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Indo-Pacific island diplomacy

GLOBAL BRIEFS | Washington opens an embassy in the Solomon Islands

U.S. Embassy Honiara via AP

Indo-Pacific island diplomacy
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Solomon Islands

The United States opened an embassy in the Solomon Islands Jan. 27 after a 30-year absence. Washington closed its embassy in Honiara in 1993 amid budget cuts and global reductions in diplomatic priorities. Last year, the Biden administration promised renewed diplomatic relations in the Indo-Pacific region to counter China’s growing influence. Months later, Prime Minister Manasseh Sogavare signed a security pact with Beijing. U.S. Secretary of State Antony Blinken said the new embassy “underlines the strength of our commitment to bilateral relations.” Sogavare skipped the opening ceremony. —Amy Lewis

Fact box source: The World Factbook-CIA


In the biggest demonstrations in a decade, 50,000 Danes turned out on Feb. 5 to protest government plans to abolish Store Bededag, or Great Prayer Day. Denmark has celebrated the religious holiday since 1686. The leftist coalition government says the extra $654 million in tax revenue generated by sending ­people to work that day will help it meet the NATO ­target of 2 percent GDP spending on defense. Prime Minister Mette Frederiksen also cited expenditures for healthcare and the transition to green energy as reasoning for the proposal. The canceled holiday would amount to 7.4 hours additional labor per worker, and 75 ­percent of Danes oppose the plan. Danish trade unions say the move endangers the country’s traditional social-welfare economic model. The state Lutheran church also opposes the plan because the Great Prayer Day is a traditional date for confirmations. —Jenny Lind Schmitt


An appeals court in the Muslim-majority Kano state has acquitted Solomon Tarfa of forgery charges. That was the last of several charges Tarfa faced over the Du Merci orphanage he founded with his wife in 1996. Police raided the Christian orphanage on Christmas Day in 2019 and searched a second home in Kaduna state. A high court sentenced Tarfa to two years for forgery, child abduction, and running an unregistered orphanage. Authorities moved 27 children at the orphanage to government-run facilities, where they changed their names and made them attend Muslim prayers. An appeals court acquitted Tarfa of abduction charges in 2021. In 2000, a mobile magistrate court convicted Tarfa of similar forgery charges before a high court overturned the verdict. —Onize Ohikere



A couple filmed dancing in front of Tehran’s Azadi (“Freedom”) Tower will spend the next 10 and a half years in prison. Police arrested Astiyazh Haghighi and her fiancé, Amir Mohammad Ahmadi, in November after their video went viral. Haghighi was not wearing the state-mandated headscarf, and Iranian women are not allowed to dance in public or with men. A Tehran court on Jan. 31 convicted the couple of “encouraging corruption and public prostitution” and “gathering with the intention of disrupting national security.” The United Nations says police have arrested over 14,000 people involved in anti-­regime protests since Mahsa Amini, 22, died in September, allegedly at the hands of Iran’s morality police. —Elizabeth Russell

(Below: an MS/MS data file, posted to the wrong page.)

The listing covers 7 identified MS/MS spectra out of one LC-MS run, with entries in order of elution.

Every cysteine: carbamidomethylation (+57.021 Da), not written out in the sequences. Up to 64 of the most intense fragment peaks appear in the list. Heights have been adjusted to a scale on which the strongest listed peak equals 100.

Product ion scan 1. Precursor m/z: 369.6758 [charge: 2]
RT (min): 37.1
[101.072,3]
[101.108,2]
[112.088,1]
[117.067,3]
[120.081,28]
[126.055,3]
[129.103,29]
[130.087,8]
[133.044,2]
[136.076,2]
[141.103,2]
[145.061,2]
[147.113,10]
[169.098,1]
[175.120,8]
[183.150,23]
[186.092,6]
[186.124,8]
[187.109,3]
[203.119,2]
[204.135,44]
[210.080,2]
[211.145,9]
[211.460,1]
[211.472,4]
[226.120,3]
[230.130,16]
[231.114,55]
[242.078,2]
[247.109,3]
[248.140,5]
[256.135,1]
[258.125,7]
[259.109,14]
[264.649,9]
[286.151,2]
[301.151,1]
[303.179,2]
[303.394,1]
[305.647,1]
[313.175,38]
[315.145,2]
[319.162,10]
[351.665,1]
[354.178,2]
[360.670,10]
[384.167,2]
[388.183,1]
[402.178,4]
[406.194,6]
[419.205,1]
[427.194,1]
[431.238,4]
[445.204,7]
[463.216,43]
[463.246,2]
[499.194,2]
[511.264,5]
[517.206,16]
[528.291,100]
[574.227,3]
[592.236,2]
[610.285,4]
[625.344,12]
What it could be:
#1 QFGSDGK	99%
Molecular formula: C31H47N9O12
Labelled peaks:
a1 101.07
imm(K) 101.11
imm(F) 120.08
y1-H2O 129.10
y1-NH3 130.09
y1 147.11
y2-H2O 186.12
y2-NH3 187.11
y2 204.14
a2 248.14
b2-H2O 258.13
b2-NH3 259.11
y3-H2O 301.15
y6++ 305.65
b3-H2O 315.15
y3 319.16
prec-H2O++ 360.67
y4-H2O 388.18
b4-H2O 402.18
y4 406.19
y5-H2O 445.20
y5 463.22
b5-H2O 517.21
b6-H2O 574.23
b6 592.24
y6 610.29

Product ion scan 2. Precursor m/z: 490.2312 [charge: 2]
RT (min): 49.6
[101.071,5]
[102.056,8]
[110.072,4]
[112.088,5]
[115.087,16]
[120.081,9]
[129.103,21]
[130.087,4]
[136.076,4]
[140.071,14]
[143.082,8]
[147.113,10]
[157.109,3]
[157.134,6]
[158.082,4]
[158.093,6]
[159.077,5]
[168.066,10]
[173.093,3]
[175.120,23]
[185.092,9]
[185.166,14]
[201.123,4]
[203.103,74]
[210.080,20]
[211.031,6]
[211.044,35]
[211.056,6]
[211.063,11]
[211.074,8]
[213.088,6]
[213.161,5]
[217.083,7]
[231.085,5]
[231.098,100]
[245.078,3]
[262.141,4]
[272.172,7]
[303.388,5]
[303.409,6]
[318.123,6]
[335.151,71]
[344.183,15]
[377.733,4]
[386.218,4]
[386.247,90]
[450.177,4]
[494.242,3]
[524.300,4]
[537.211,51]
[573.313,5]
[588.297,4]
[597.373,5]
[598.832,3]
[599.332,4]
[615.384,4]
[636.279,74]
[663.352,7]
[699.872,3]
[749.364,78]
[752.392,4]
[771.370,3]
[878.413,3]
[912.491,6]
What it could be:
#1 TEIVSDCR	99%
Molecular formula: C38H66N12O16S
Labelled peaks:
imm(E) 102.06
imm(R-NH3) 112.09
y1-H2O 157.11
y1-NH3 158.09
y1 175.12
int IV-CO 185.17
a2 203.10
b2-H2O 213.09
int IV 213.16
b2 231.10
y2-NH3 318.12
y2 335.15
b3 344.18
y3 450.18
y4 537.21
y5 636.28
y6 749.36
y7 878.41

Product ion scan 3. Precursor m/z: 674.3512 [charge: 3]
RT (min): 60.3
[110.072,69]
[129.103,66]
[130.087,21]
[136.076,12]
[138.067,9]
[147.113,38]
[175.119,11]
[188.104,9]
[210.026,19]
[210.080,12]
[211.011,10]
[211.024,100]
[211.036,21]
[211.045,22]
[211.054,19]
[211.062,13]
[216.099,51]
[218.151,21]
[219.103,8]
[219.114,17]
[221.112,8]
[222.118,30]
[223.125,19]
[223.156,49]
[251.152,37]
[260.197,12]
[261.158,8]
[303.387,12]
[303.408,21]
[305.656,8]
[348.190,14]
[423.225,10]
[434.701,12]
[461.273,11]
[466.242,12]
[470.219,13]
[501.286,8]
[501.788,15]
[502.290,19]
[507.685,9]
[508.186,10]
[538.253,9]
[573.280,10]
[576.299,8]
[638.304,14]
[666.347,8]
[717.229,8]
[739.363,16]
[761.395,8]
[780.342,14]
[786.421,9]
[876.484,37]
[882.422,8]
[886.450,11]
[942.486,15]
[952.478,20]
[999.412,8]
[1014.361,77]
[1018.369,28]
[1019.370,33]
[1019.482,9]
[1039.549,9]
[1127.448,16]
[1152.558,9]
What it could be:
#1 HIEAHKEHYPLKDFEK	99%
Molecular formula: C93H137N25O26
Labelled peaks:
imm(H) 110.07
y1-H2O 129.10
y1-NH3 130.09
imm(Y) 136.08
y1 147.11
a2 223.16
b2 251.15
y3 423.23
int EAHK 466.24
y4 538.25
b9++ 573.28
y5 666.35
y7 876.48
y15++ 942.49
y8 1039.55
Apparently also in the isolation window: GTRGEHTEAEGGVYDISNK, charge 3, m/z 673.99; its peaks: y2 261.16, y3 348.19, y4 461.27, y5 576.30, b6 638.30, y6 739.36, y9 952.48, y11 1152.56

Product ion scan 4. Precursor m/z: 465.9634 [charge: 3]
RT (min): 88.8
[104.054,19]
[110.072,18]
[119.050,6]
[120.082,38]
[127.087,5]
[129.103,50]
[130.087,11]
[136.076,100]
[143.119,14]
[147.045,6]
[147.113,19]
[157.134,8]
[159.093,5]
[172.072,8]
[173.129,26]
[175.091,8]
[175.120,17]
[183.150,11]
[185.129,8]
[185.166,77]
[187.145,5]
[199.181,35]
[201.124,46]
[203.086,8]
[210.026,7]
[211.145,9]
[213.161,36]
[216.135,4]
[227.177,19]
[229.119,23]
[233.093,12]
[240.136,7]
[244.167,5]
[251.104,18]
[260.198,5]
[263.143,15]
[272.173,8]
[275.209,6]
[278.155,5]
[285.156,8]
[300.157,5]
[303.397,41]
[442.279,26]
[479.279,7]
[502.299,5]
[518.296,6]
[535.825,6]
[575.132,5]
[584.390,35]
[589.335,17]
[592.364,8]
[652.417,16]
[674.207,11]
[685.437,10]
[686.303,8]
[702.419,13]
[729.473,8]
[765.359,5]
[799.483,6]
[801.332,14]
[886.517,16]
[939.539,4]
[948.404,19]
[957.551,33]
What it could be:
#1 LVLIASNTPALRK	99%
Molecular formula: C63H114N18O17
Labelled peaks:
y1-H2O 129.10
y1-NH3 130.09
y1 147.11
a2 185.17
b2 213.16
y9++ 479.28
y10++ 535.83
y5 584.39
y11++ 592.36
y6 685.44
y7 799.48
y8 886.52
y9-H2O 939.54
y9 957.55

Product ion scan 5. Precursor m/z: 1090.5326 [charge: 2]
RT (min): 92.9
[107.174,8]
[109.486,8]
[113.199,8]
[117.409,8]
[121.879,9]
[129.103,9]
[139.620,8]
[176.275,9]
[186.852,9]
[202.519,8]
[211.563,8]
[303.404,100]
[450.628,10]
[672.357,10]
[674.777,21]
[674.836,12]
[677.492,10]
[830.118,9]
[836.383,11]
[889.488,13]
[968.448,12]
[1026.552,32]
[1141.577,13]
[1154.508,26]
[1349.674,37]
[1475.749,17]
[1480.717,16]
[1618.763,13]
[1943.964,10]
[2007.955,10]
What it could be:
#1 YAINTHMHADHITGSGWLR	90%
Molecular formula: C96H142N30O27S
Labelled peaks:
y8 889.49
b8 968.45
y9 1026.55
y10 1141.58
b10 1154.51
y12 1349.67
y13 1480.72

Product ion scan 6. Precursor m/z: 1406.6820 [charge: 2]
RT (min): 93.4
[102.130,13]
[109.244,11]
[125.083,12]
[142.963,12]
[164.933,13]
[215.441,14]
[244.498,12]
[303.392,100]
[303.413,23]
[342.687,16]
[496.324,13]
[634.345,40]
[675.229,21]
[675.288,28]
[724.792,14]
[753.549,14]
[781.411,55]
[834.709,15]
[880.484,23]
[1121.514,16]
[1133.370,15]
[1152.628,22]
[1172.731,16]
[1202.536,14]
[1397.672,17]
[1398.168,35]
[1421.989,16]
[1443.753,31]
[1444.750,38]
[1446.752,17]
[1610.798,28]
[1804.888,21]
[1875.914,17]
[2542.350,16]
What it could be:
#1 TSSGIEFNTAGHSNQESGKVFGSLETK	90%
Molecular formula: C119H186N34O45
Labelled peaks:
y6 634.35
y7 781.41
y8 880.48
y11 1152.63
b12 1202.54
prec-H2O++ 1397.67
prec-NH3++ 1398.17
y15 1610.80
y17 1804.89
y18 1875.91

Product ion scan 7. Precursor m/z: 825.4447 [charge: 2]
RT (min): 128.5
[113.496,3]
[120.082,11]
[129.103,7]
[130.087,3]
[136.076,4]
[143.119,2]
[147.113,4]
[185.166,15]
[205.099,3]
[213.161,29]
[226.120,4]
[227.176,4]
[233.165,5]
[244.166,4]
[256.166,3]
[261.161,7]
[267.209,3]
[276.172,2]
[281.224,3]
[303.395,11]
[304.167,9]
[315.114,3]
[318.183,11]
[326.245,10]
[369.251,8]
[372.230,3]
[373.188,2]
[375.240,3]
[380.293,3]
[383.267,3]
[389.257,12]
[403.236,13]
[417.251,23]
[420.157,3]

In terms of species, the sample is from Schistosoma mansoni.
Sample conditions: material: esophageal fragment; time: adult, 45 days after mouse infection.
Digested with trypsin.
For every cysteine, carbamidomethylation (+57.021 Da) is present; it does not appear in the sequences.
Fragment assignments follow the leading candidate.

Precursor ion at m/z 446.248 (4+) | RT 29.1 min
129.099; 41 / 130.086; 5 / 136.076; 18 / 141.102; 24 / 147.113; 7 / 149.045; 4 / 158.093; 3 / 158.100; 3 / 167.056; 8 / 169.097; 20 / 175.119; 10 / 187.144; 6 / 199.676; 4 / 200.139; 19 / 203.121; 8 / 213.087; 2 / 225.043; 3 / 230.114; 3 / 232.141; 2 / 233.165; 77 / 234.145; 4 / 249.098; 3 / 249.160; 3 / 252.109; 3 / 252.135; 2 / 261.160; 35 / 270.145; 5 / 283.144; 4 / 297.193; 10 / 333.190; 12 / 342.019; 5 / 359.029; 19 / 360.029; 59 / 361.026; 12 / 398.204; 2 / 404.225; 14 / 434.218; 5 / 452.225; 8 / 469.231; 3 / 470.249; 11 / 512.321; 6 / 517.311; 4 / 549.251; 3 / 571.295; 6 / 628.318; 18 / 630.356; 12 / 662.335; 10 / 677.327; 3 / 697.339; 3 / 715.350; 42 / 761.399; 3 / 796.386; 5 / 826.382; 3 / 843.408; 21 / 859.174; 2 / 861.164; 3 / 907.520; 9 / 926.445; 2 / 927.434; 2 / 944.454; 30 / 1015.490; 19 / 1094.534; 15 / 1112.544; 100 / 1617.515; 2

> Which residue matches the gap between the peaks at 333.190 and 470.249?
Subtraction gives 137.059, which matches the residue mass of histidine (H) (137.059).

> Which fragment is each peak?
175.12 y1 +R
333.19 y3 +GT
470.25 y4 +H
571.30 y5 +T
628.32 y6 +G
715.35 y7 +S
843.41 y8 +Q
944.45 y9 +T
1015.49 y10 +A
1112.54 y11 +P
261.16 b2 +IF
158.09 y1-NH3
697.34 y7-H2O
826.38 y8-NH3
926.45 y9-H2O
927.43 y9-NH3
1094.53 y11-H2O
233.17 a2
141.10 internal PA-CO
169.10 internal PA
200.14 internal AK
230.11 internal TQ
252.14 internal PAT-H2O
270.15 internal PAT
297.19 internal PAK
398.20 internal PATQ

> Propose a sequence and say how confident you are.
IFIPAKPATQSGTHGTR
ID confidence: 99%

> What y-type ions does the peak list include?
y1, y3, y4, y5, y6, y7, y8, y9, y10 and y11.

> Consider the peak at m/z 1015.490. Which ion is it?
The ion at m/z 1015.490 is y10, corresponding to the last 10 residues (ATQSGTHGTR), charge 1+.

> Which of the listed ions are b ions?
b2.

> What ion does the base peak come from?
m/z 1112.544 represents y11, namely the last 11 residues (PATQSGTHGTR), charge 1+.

Gary Coronado/Los Angeles Times via Getty Images


Police in British Columbia are no longer arresting people for having small amounts of hard drugs—2.5 grams or less. The drugs include cocaine, heroin, methamphetamine, fentanyl, and morphine. The three-year program went into effect on Jan. 31 after the federal government gave the province an exemption to the nationwide ban on drugs. People will continue to face charges for selling drugs or having them on school grounds, in daycares, and in airports. Oregon enacted similar legislation in 2020. About 10,000 people have died from overdoses since British Columbia declared a public health emergency in 2016. —Anna Mandin


Police knocked on nearly 4,000 doors during a four-day January crackdown on domestic violence offenders in New South Wales. The blitz, called Operation Amarok One, resulted in the arrest of 648 offenders and the seizure of nearly 80 weapons, including a machete and brass knuckles. At least 1 in 5 Australian women and 1 in 9 men report experiencing physical or sexual violence. In 2021, 61 Australian women died from family or domestic violence. Many people perceive domestic violence as a ­family matter and therefore private business, says New South Wales Deputy Commissioner Mal Lanyon. He called domestic violence the most challenging community issue of this generation, requiring everyone’s help to stop the loss of life. —Amy Lewis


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